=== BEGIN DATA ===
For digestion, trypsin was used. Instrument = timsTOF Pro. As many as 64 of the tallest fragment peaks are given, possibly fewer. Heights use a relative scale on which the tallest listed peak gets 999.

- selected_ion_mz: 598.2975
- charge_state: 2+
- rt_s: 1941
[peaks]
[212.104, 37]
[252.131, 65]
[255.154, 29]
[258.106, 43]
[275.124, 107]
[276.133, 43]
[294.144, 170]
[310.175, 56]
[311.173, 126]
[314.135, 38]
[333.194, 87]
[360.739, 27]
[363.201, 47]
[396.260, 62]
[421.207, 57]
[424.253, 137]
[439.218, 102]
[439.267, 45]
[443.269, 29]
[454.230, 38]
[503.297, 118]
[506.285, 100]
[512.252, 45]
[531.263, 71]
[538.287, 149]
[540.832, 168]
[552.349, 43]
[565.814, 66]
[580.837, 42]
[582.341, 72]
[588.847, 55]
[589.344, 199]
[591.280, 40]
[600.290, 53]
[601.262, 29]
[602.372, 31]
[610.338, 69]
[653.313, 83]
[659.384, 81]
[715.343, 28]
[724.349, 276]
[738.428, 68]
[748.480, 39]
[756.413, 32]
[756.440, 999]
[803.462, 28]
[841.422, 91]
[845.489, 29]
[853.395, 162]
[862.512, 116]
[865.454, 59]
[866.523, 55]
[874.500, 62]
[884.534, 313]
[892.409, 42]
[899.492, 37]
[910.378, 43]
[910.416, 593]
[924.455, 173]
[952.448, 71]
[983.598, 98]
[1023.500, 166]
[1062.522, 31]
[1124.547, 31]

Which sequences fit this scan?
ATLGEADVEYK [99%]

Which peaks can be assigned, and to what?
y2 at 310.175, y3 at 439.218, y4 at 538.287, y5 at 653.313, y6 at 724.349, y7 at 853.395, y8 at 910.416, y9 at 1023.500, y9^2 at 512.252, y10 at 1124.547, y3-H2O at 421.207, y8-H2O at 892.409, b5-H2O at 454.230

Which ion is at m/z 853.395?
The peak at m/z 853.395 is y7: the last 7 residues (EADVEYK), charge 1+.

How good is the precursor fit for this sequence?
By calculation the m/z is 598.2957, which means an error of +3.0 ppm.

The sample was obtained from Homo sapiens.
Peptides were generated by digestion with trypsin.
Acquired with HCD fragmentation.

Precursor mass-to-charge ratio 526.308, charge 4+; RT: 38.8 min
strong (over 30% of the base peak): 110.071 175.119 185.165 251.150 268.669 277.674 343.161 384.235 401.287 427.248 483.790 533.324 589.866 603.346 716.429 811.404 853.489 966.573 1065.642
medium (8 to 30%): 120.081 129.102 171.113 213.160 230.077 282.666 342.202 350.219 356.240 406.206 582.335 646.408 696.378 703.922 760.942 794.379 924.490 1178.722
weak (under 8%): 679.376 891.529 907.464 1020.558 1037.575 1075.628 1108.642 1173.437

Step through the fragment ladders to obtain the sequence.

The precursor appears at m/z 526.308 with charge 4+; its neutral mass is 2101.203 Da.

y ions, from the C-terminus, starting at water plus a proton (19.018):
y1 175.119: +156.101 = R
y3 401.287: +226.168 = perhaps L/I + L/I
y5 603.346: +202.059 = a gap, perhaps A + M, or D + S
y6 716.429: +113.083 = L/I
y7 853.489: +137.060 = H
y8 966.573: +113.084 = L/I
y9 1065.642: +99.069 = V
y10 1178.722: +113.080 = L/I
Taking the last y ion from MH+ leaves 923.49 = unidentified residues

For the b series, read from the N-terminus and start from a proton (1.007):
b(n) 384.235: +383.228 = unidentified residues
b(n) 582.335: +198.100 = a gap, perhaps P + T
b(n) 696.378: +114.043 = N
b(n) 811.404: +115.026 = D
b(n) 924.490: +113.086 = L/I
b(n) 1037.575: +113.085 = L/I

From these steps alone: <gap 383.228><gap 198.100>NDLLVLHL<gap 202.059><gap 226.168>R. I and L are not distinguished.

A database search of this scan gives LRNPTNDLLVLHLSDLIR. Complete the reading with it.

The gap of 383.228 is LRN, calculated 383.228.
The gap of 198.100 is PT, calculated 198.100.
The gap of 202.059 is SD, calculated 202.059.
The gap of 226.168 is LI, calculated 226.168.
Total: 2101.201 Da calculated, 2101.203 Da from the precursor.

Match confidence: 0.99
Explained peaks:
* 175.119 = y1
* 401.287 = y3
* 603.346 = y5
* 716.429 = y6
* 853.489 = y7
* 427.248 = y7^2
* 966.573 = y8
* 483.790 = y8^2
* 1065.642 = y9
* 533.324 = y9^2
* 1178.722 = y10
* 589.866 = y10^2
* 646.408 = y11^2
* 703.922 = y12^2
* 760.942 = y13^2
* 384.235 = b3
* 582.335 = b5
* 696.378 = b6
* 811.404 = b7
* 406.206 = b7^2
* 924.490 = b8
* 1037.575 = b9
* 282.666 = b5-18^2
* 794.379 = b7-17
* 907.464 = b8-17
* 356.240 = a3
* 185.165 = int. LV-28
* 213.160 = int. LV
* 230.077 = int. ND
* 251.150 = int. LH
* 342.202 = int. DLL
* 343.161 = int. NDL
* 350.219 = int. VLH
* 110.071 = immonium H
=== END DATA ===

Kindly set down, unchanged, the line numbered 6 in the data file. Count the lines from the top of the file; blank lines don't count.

[212.104, 37]